Equal Pay a Human Right
Braha, W Anita
EQUAL PAY HAS LARGELY ELUDED women in Canada, but not because there are no laws requiring men and women to be paid the same. There are lots of laws related to equal pay. However, there’s not much point to laws if they’re not obeyed, or if it takes 20 years before they’re enforced.
Women in Canada have waged a long and frustrating struggle to get equal pay. After decades of lobbying, the first equal pay legislation in Canada was passed in 1956 to prohibit wage discrimination. It required employers to pay men and women who performed identical or substantially identical work to be paid equally: what’s known as equal pay for equal work. All jurisdictions in Canada have human rights codes that require this of employers. Some jurisdictions in Canada go further and require employers to pay men and women who perform equivalent work the same wages. This is known as equal pay for work of equal value. The Canadian Human Rights Act, for example, has such a provision.
However, despite these laws, the wretched wage gap persists. Even when equal pay complaints have been filed with human rights commissions to achieve what the mere enactment of laws was unable to achieve, there have been mixed results. And win or lose, equal pay cases often take between 15 and 20 years to work their way through the legal system.
Let me give some examples of the webs employers weave to avoid paying women fairly.
In November 1991, the Canadian Union of Public Employees filed a human rights complaint on behalf of flight attendants, a predominantly female group, who were being paid less than the mechanics and pilots, a predominantly male group, at what was then Canadian Airlines (now Air Canada).
As an employer covered by the federal human rights act, Air Canada was not supposed to be paying women less than men if they were performing work of equivalent value in the same “establishment” as the men. The airline’s response to the union’s complaint was to argue that the flight attendants, mechanics and pilots – suddenly and miraculously – each worked for separate establishments.
To avoid being held responsible, they were trying to tell us that the people who served the customers worked somewhere else than the pilots who flew the plane. And apparently the mechanics who had just serviced and refueled the same plane worked at yet another “establishment.” Ultimately, the case wound its way to the Supreme Court of Canada which rejected the employer’s argument.
Beginning in 1990, emergency dispatchers at the Vancouver police department, a predominantly female group, filed 100 human rights complaints seeking equal pay with the male emergency dispatchers at the Vancouver fire department. (The emergency dispatchers are the people who receive 911 emergency calls and dispatch the appropriate units.) While the work done by the police and fire dispatchers is the same, their pay was significantly different: between $22,000 and $33,000 per year, each.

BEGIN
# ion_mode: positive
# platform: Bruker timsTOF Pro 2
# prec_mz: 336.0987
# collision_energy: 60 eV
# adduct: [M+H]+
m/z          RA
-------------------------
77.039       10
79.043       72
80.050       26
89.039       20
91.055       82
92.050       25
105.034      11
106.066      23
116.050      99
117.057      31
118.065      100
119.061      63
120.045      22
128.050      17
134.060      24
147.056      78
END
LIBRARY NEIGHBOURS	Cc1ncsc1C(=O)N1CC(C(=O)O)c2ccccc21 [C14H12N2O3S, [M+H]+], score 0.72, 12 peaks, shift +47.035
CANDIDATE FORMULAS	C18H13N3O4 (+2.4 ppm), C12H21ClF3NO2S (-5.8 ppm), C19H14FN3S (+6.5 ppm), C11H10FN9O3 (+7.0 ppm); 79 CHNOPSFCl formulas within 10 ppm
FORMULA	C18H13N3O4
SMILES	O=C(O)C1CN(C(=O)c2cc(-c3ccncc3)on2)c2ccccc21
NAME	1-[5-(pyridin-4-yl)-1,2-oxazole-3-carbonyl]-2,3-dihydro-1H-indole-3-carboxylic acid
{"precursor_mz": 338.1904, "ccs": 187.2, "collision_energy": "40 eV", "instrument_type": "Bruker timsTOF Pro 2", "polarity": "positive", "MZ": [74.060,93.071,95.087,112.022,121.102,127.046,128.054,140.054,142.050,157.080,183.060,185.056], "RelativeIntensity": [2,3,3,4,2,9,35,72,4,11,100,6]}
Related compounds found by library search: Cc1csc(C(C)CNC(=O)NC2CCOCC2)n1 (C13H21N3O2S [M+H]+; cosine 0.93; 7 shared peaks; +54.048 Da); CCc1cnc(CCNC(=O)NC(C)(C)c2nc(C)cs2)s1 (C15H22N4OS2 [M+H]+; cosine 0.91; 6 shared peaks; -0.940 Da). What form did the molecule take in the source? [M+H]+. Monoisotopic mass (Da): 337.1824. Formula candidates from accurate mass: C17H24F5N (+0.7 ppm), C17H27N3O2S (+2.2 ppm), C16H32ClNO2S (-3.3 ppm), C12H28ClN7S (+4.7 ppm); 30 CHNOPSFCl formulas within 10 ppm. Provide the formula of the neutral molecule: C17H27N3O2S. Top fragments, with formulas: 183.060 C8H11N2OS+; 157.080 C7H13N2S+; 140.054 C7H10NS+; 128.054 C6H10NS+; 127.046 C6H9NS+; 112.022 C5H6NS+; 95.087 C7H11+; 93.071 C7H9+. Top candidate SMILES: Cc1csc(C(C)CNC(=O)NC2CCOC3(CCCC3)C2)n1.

The City of Vancouver’s response was to say that it was not the police emergency dispatchers’ employer, despite the fact that the City advertised dispatcher jobs, screened and tested new applicants, administered benefits and paid the dispatchers. On any interpretation, the City was their employer.
Interestingly, the City didn’t deny it did these rather suspiciously employerlike things. Rather, its lawyers argued that performing these functions do not an employer make. Unbelievably, the B.C. human rights tribunal agreed with them. On judicial review the B.C. Supreme Court overturned the tribunal’s decision on the employer issue. The B.C. Court of Appeal reinstated it. Earlier this year, the Supreme Court of Canada denied the complainants the right to appeal the decision.
Unfortunately, legal strategies like these that rely on challenging the employment relationship between complainants and their employers have very effectively thwarted women’s attempts to secure equal pay, despite their right to it. What was supposed to be a simple matter of applying the legal principle of equal pay has become, over the years, a staging ground for resistance, obfuscation, and a distortion of reality.
The Supreme Court of Canada’s decisions don’t seem consistent. On the one hand, in the Air Canada case, the Court put an end to the legal machinations that attempted to deny an employment relationship between an employer and complainants. On the other hand, the Vancouver police dispatchers were denied the ability to present their arguments to the Court. The Air Canada case preceded the Vancouver case. An optimist would say that the Court feels they have already dealt with the issue of employers’ attempts to hide their true role with their female employees.
What will it take for women in Canada to actually receive equal pay? More decades of lobbying and litigation? Surely the recognition of equal pay, and the application of this legal principle, do not merit this kind of response from employers. Why don’t we try simple adherence to human rights?
At presstime, the Communications, Energy and Paperworkers Union of Canada reached a tentative settlement with Bell Canada in their 14-year-old dispute over pay equity on behalf of 4,765 telephone operators (see p.6, Notes, or www.cep.ca).
W. Anita Braha, a Vancouver-based lawyer who specializes in human rights, was counsel for the emergency dispatchers in Vancouver. She is also an instructor at Capilano College, and a research associate with the B.C. office of the Canadian Centre for Policy Alternatives (www.policyalternatives.ca).
Copyright Our Times Publishing Inc. Jun/Jul 2006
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